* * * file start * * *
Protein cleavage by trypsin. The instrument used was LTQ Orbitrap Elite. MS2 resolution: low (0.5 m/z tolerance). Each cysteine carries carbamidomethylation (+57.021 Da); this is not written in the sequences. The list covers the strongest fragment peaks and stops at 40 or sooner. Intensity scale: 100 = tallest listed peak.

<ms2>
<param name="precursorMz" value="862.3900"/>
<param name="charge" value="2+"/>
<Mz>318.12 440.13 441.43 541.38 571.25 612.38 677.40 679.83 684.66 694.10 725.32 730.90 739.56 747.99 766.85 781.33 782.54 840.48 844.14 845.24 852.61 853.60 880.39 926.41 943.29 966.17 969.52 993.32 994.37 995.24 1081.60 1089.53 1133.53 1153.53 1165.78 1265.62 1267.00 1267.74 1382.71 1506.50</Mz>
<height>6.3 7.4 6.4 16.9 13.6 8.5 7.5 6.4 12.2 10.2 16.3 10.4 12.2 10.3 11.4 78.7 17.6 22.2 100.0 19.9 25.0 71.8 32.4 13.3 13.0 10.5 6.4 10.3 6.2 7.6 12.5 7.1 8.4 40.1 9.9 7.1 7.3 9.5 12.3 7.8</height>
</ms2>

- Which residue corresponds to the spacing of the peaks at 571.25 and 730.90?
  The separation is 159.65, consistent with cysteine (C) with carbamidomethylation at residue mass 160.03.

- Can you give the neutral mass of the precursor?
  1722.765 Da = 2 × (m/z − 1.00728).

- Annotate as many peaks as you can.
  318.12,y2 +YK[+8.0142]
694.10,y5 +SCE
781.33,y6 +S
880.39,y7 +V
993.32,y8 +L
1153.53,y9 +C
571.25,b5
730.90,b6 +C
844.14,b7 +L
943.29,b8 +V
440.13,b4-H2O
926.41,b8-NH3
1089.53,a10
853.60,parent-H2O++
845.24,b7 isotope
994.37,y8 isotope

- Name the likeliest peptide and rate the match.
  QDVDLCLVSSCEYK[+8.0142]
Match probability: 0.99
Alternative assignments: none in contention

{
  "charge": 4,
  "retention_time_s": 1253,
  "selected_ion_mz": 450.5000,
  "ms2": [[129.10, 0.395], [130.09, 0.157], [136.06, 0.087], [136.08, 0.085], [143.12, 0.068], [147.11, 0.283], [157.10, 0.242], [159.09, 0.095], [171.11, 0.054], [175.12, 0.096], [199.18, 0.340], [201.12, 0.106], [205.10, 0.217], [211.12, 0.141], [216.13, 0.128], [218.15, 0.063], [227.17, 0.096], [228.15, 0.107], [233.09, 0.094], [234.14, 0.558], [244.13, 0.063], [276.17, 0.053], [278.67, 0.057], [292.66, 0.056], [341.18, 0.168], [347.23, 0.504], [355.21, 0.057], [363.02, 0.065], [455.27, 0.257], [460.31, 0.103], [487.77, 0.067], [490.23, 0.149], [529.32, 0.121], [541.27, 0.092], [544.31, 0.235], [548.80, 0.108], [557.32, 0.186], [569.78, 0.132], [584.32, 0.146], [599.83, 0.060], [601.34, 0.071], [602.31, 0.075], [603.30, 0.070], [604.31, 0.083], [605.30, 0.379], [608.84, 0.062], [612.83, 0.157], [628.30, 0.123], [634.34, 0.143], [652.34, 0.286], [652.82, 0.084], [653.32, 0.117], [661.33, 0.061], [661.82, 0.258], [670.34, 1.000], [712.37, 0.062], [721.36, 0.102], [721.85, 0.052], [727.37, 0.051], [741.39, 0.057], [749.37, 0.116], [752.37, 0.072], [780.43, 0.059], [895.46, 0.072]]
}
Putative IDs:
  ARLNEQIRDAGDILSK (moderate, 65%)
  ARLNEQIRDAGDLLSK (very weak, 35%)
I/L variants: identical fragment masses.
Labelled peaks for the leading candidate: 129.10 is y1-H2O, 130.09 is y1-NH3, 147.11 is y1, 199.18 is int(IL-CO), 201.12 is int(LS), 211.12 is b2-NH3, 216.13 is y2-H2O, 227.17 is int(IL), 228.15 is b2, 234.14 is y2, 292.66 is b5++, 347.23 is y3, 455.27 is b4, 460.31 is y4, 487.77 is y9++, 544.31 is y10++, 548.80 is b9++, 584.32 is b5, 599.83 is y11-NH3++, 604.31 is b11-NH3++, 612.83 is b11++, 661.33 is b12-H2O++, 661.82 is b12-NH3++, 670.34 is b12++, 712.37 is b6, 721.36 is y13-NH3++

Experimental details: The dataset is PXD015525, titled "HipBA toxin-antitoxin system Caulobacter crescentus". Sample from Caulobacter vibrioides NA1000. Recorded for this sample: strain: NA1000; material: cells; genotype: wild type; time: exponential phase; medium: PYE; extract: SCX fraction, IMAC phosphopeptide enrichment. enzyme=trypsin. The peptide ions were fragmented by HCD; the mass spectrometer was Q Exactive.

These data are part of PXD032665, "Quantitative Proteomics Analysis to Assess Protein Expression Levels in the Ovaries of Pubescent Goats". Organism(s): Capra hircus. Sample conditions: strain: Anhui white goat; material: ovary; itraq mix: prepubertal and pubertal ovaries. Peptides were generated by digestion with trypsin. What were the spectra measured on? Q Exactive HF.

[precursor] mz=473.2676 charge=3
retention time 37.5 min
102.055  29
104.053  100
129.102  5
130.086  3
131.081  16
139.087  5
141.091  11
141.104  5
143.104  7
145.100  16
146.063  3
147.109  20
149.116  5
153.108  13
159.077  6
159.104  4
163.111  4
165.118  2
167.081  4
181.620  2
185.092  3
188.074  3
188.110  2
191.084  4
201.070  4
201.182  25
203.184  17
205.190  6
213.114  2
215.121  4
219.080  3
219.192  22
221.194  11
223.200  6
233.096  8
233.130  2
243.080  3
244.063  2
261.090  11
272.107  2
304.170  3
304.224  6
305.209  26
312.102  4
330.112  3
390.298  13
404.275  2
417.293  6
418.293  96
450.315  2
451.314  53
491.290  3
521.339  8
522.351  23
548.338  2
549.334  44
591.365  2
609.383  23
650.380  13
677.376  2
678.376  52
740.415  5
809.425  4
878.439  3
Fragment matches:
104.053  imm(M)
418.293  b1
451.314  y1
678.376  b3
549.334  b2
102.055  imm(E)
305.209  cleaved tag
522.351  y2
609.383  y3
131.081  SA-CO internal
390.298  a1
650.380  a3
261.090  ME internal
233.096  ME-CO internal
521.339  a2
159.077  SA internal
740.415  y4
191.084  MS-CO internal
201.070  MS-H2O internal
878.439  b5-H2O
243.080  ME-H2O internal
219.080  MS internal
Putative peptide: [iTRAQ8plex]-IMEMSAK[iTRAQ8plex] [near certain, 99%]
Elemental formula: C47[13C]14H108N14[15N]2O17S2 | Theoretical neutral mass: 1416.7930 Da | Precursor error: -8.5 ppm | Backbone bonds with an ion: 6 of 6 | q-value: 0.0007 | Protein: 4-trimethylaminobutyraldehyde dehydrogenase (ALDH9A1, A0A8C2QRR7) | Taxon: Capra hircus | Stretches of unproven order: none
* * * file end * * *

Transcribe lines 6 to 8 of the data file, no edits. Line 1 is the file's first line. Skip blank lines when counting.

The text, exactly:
<height>6.3 7.4 6.4 16.9 13.6 8.5 7.5 6.4 12.2 10.2 16.3 10.4 12.2 10.3 11.4 78.7 17.6 22.2 100.0 19.9 25.0 71.8 32.4 13.3 13.0 10.5 6.4 10.3 6.2 7.6 12.5 7.1 8.4 40.1 9.9 7.1 7.3 9.5 12.3 7.8</height>
</ms2>

- Which residue corresponds to the spacing of the peaks at 571.25 and 730.90?